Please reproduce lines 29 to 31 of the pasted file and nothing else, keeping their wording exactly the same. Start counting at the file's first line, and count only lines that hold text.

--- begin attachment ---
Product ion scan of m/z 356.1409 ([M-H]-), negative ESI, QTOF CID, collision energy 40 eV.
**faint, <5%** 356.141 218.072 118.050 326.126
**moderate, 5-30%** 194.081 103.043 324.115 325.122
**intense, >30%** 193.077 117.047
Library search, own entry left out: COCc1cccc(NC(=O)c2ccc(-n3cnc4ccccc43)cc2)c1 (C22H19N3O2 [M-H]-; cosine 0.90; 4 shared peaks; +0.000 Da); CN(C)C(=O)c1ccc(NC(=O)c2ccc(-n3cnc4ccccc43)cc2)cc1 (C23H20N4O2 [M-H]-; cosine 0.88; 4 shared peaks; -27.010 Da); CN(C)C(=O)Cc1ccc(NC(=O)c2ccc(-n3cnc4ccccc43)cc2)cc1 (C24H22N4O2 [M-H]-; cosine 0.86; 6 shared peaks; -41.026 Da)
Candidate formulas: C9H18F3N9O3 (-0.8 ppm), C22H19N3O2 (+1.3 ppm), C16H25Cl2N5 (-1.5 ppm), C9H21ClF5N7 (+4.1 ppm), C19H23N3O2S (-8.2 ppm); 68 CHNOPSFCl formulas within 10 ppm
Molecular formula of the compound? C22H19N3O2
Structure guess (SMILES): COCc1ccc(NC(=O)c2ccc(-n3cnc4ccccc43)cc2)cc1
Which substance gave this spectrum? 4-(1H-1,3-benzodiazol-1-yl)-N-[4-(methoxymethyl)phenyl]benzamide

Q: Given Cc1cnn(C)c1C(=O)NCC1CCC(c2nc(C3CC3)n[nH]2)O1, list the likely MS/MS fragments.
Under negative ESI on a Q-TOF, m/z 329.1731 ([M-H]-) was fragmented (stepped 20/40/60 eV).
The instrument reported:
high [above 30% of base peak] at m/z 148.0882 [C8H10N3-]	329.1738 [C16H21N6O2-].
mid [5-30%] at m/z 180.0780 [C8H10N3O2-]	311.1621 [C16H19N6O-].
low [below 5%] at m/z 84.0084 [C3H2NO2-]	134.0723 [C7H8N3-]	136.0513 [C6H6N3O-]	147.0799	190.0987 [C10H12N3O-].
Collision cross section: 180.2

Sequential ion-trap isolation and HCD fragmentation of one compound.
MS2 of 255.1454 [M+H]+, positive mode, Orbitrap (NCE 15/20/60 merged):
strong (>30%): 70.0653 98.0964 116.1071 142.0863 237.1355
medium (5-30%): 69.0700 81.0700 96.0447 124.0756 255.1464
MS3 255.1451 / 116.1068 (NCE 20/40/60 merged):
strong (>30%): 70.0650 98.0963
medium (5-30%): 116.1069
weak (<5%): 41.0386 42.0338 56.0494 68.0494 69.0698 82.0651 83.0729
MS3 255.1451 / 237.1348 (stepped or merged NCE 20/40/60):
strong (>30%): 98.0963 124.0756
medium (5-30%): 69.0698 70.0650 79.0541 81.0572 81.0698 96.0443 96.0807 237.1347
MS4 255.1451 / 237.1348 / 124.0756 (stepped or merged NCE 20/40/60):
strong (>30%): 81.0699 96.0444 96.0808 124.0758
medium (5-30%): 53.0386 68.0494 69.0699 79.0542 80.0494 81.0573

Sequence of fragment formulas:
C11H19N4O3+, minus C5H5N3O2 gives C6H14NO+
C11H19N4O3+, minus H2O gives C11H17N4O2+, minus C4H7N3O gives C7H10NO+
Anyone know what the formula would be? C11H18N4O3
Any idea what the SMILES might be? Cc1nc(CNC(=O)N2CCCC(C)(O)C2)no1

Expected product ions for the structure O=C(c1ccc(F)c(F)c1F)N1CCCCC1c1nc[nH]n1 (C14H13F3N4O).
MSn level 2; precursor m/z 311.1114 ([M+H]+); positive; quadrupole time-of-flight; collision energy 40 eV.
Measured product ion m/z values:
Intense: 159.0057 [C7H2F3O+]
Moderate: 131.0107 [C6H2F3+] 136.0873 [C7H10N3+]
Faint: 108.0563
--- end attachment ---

strong (>30%): 81.0699 96.0444 96.0808 124.0758
medium (5-30%): 53.0386 68.0494 69.0699 79.0542 80.0494 81.0573

Sequence of fragment formulas: